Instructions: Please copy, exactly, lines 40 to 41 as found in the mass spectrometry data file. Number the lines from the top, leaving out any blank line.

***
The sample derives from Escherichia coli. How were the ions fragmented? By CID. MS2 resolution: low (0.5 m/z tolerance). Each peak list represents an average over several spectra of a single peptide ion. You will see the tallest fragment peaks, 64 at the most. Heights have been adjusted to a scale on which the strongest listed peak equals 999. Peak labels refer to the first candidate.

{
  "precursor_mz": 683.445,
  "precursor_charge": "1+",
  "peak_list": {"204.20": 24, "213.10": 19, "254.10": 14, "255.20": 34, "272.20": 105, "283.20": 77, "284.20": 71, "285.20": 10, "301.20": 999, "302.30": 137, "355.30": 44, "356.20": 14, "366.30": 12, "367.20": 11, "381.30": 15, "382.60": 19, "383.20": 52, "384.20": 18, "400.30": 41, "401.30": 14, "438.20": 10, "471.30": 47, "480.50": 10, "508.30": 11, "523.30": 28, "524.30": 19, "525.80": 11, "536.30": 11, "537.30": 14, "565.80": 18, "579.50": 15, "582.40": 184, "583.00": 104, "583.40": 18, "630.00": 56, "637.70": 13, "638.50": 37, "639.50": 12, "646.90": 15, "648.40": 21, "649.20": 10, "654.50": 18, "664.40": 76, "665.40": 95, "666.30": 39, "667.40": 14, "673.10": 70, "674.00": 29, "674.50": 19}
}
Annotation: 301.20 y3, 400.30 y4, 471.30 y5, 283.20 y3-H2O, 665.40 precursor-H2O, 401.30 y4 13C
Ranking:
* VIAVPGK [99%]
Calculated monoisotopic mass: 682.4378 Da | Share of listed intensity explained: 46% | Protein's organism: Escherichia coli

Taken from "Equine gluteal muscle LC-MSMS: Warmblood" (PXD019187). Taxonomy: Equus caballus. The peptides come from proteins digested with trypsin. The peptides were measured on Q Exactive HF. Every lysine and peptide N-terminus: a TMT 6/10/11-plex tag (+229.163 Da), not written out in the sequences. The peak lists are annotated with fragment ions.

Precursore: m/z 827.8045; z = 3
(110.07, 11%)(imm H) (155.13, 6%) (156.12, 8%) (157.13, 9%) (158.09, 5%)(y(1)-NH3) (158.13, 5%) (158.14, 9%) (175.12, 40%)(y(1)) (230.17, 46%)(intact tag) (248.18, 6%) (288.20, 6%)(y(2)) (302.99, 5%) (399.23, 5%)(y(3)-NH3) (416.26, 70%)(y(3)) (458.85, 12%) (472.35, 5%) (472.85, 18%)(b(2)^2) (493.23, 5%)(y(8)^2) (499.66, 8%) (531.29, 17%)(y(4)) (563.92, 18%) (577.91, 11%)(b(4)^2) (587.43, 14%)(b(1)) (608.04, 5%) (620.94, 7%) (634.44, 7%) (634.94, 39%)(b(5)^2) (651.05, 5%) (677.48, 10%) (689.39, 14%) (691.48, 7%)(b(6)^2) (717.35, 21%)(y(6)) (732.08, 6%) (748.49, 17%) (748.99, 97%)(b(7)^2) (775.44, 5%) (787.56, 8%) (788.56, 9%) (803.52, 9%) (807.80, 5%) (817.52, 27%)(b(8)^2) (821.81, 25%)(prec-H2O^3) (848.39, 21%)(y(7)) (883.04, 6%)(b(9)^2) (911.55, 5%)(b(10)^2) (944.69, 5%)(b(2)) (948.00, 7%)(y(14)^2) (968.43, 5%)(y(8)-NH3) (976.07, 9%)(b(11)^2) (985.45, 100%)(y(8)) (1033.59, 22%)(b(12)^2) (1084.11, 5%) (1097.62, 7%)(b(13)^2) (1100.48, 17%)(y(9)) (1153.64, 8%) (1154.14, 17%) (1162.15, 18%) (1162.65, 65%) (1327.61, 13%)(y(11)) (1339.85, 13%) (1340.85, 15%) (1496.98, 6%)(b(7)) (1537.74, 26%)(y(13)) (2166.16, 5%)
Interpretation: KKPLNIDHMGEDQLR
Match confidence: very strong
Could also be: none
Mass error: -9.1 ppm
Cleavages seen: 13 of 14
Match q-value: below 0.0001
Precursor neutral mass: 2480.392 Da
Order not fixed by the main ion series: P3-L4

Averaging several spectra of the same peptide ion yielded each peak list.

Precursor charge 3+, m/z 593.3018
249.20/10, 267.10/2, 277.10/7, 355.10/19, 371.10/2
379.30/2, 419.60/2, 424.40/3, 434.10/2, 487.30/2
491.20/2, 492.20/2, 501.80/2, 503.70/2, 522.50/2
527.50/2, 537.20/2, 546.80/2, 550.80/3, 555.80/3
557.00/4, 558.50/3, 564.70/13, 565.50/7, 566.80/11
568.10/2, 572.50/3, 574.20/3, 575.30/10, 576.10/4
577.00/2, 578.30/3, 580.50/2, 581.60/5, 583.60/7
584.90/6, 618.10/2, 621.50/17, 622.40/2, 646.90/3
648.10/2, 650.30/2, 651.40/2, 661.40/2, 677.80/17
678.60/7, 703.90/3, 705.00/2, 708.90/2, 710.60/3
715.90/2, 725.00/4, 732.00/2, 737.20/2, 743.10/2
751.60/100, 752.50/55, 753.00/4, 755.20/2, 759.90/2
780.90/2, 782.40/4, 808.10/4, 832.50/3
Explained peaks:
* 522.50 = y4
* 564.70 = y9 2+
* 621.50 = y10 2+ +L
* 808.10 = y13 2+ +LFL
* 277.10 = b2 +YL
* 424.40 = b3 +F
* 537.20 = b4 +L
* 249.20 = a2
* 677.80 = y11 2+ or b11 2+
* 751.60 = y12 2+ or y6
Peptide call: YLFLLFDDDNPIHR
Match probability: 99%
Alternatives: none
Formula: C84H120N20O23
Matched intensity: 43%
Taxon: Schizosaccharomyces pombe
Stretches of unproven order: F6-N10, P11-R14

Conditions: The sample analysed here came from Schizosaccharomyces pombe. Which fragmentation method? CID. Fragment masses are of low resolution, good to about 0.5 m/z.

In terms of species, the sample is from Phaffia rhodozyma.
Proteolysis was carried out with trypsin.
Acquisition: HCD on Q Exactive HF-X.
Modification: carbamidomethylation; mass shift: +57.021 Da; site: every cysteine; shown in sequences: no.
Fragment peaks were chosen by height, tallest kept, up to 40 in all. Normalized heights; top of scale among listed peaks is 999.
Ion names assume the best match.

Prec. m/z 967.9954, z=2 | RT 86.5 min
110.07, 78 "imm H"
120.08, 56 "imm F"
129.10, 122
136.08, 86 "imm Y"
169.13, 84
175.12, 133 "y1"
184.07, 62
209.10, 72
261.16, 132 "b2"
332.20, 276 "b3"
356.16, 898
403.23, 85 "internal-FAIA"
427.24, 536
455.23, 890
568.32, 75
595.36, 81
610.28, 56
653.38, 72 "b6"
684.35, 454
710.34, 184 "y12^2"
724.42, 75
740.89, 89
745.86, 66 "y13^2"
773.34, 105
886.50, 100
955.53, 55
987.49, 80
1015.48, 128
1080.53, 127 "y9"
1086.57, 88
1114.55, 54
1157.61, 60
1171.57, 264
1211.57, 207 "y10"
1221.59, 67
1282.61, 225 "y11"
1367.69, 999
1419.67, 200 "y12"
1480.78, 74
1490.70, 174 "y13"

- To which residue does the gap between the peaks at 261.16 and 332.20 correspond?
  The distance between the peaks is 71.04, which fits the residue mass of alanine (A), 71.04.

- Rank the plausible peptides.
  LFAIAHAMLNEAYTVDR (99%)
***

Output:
* 621.50 = y10 2+ +L
* 808.10 = y13 2+ +LFL